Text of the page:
Speaking of the issues that arise when it comes to State owned entities, Mr. Fionn Pilbrow KC highlighted the fact that they may be commercial entities, but they do not operate in the same way. He further shared his experience of cases where you potentially claim against the State for the liquidation of State entity for the purpose of avoiding that debt, then you have a claim against the State for its wrongful actions by liquidating the entity.

Ms. Swee Yen Koh SC threw some light upon the importance of an arbitral seat and the applicable law and added that “It goes to the arbitral process when the dispute is brewing and you start the arbitration process, and you choose and think – ‘Who are the best arbitrators for this case?’ The idea is that the state owned entity is associated with the State.” She expressed that “At the end of the day, what is the most important is not paper work or paper judgment. It is to turn this into the real monetary benefit for the client.”

Session II

Topic: Joinder of Non-signatories in Arbitration Proceedings: Analyzing the ‘Group of Companies’ Doctrine – Perspectives from India, U.K., and Singapore

Chair: Justice M. M. Sundresh, Judge, Supreme Court of India

Speakers: Justice Bharati Dangre, Judge, High Court of Bombay
Aspi Chinoy, Senior Advocate
 Chong Yee Leong, Partner, Allen & Gledhill
 Shanelle Irani, International Arbitration Associate, Wilmer Cutler Pickering Hale & Dorr LLP

DAW 2024 Day 3 Session 2

Justice M. M. Sundresh gave a bird’s eye view of the topic of discussion and explained that “arbitration in my mind can be compared with a cricket match, being a cricketer myself. When two teams play, agreeing on a set of rules, the role of the umpire becomes defined.”

Justice Bharati Dangre discussed ‘Doctrine of Group of Companies’ to hint at binding even non-signatories into arbitration agreement and a common criticism faced by the same in the words “It violates the basic principle of a separate legal entity, a hallmark of corporate law. Then the main question that arises is – How under the guise of group of companies doctrine, whether they would be made to undergo arbitration?”

Senior Advocate Aspi Chinoy explained that “The topic that we are dealing with really exemplifies the tension that sometimes arises between law and economic realities, and the attempt by one to catch up with the other. The topic talks of Group of Companies, and as the terminology is, I am reminded of ‘Humpty Dumpty and Alice in Wonderland’, where Humpty Dumpty said ‘It means just what I choose to mean – nothing more, nothing less’, and Alice said ‘whether you can make words mean so many things’.”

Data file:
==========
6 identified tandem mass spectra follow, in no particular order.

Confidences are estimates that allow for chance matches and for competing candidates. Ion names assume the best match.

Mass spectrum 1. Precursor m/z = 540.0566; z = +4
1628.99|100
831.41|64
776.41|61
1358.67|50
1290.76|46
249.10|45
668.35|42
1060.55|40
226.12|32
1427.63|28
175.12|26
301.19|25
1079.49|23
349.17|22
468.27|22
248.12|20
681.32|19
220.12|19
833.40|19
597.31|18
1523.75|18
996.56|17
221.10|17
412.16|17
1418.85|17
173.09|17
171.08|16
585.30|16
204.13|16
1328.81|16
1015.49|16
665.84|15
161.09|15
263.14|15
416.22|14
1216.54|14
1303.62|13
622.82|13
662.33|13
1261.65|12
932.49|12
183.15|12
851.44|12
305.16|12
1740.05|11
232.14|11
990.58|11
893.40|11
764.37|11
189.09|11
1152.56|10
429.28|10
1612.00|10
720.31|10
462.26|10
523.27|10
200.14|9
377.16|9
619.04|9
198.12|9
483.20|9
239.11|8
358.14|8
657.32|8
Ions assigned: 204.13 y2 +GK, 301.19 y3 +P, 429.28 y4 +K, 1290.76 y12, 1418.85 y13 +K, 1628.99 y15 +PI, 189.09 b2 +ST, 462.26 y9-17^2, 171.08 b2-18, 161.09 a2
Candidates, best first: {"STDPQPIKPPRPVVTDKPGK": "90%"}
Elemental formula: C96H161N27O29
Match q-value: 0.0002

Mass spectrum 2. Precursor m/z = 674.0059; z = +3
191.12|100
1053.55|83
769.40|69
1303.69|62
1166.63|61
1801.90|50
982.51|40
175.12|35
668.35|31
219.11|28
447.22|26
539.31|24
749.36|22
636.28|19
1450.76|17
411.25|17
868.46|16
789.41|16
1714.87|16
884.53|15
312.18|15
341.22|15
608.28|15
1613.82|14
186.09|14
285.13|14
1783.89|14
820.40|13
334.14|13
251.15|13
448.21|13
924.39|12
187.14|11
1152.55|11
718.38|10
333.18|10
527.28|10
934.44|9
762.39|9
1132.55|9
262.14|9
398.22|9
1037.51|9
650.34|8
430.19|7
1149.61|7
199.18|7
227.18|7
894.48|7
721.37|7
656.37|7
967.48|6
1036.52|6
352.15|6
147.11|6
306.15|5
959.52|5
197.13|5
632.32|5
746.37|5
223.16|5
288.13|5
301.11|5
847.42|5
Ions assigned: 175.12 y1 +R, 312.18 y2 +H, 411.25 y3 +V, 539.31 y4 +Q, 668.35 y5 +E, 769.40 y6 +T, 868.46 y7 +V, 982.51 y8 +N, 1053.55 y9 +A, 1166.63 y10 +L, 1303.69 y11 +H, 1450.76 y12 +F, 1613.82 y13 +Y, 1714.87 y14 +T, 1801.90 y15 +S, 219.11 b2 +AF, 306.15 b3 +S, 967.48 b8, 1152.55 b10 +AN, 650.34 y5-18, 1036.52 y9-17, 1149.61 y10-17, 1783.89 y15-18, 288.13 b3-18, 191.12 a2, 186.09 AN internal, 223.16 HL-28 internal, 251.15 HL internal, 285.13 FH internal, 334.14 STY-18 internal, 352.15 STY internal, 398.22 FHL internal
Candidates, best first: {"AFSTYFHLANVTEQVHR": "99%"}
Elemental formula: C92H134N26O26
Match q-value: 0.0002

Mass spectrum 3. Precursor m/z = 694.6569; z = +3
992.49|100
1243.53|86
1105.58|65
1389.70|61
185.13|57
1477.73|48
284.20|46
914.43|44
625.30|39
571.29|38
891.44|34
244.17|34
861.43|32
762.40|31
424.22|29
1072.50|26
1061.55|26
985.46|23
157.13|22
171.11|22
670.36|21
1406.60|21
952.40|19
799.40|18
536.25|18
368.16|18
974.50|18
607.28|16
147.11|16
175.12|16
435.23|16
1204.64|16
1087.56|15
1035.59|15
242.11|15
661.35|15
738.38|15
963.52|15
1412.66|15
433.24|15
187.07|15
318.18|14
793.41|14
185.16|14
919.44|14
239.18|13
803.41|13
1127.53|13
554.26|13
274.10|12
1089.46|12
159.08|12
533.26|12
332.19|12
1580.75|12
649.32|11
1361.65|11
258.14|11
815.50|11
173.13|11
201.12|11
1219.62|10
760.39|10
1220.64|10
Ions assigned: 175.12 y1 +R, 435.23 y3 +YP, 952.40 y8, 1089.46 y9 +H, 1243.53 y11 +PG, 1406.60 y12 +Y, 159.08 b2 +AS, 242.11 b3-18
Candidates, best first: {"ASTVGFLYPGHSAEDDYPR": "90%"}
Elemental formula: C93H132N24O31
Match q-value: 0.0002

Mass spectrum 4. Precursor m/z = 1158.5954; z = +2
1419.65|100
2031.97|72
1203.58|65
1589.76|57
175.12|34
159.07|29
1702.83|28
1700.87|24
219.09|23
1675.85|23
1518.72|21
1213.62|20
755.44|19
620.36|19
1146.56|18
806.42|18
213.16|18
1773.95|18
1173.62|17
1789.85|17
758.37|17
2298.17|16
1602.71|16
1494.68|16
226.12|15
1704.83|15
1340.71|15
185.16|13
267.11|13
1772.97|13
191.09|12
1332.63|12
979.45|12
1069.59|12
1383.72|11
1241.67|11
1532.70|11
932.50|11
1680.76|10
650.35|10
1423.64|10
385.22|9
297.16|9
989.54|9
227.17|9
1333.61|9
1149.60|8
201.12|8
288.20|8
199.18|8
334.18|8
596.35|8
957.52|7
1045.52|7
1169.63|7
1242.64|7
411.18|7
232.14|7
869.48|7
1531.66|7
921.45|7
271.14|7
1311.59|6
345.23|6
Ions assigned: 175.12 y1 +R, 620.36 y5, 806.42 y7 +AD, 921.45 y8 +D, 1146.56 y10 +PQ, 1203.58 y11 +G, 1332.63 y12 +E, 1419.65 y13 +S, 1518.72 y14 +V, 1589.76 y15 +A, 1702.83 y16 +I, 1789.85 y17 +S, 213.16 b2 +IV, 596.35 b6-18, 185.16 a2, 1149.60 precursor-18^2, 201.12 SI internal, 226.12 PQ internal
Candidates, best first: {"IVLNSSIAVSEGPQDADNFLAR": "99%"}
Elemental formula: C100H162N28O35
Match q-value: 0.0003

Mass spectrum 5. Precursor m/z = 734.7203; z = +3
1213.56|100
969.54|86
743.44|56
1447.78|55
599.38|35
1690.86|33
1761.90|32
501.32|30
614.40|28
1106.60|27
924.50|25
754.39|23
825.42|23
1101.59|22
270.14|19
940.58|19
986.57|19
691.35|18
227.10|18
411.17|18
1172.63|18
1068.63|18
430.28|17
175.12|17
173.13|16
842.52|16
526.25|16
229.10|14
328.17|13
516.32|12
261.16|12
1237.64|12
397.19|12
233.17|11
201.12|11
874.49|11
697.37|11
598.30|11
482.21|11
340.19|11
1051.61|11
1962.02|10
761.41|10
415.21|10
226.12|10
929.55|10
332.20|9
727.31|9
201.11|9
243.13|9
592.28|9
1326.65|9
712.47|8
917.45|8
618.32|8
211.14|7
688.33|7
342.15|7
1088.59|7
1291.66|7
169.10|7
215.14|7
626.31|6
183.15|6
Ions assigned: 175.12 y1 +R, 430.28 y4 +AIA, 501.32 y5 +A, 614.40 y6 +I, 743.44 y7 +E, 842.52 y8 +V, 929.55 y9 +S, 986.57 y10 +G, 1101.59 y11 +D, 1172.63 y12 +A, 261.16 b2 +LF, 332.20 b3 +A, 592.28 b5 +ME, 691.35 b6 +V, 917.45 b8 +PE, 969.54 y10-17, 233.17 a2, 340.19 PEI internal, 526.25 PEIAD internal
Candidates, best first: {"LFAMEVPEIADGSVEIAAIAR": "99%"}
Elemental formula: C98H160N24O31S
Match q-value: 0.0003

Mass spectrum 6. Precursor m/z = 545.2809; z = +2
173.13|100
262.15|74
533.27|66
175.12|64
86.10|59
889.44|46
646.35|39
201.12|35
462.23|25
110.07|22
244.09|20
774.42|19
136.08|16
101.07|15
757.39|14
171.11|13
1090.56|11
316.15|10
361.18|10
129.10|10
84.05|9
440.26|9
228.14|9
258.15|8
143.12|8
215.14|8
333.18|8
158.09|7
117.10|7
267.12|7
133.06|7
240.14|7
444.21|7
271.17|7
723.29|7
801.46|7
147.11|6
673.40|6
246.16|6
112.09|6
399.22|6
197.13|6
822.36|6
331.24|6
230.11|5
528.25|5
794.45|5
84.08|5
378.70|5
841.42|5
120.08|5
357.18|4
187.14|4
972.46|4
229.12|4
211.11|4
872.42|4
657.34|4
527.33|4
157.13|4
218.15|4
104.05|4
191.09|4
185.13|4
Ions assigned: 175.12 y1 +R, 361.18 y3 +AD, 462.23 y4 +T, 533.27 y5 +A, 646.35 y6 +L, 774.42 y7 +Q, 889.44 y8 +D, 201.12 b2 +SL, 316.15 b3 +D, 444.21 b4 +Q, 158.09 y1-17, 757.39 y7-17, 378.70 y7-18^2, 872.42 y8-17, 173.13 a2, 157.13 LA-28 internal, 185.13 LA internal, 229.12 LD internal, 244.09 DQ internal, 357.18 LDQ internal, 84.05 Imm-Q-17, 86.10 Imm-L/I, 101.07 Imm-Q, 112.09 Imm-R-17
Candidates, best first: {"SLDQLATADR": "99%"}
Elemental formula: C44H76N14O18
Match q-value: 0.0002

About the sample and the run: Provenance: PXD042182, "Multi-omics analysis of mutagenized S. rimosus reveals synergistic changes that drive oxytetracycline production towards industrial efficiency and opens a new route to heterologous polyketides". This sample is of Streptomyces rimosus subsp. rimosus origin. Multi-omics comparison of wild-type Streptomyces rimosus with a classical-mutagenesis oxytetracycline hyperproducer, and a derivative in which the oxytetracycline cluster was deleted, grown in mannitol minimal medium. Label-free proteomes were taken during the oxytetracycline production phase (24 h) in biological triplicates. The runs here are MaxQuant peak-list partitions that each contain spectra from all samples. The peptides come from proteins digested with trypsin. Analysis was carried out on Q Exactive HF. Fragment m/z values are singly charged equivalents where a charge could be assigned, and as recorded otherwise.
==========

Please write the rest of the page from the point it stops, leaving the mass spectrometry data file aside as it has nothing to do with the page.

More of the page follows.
Mr. Chong Yee Leong discussed a few cases to raise a question as to “Whether the facts of the case impose an implied agreement on the parties? While they look at whether the companies will invoke negotiations, performance or termination”

Ms. Shanelle Irani started with a question that really arises according to her as to “Why or where does the controversy really come from? In my personal opinion, it really comes from misunderstanding of the doctrine, or the over expansion of it.” While raising concern around the ‘implied consent’, Ms. Irani explained that “Arbitration is a consensual form of dispute resolution as opposed to if we go to the Court where the Court does not draw its jurisdiction from the parties’ consent.”

Session III 

          Topic: Back to the Basics: Global Perspectives on Challenges in Enforcing Arbitration Clauses  

Chair: Justice J.K. Maheshwari, Judge, Supreme Court of India  

Justice Sunita Agarwal, Chief Justice, High Court of Gujarat 
 Vijay Narayan, Senior Advocate  
Andrew Onslow KC, 3 Verulam Buildings  
Siraj Omar, SC, Managing Director, Drew & Napier

Justice J.K. Maheshwari, Judge, Supreme Court of India, said that “arbitration in the Indian Landscape has witnessed a sea change over the last two decades. The hallmark of the arbitration process that is party autonomy, minimum judicial intervention and speedy and efficient dispute resolution have been the guiding light for the Indian Courts.”

He added that “Indian Courts are consistent in respecting and deferring competence-competence and delegating matters fit matters to the Arbitration Tribunal for its decision.”

Justice Sunita Agarwal, Chief Justice, High Court of Gujarat talked about issues and contract of edition: Arbitrary and unconscionable clauses, Multitier clauses, Dispute resolution clauses.

On the effect of non-compliance of the tiered arbitration clause respective from various jurisdictions, Andrew Onslow KC, 3 Verulam Buildings from the English law perspective, said that the English law approach to multitiered clause in contracts is pretty well established.

Siraj Omar, SC, Managing Director, Drew & Napier, said that “the position of tiered arbitration is settled in Singapore. The position is that strict compliance is required.” He also throwed some light on how the issue of arbitrability is dealt in Singapore.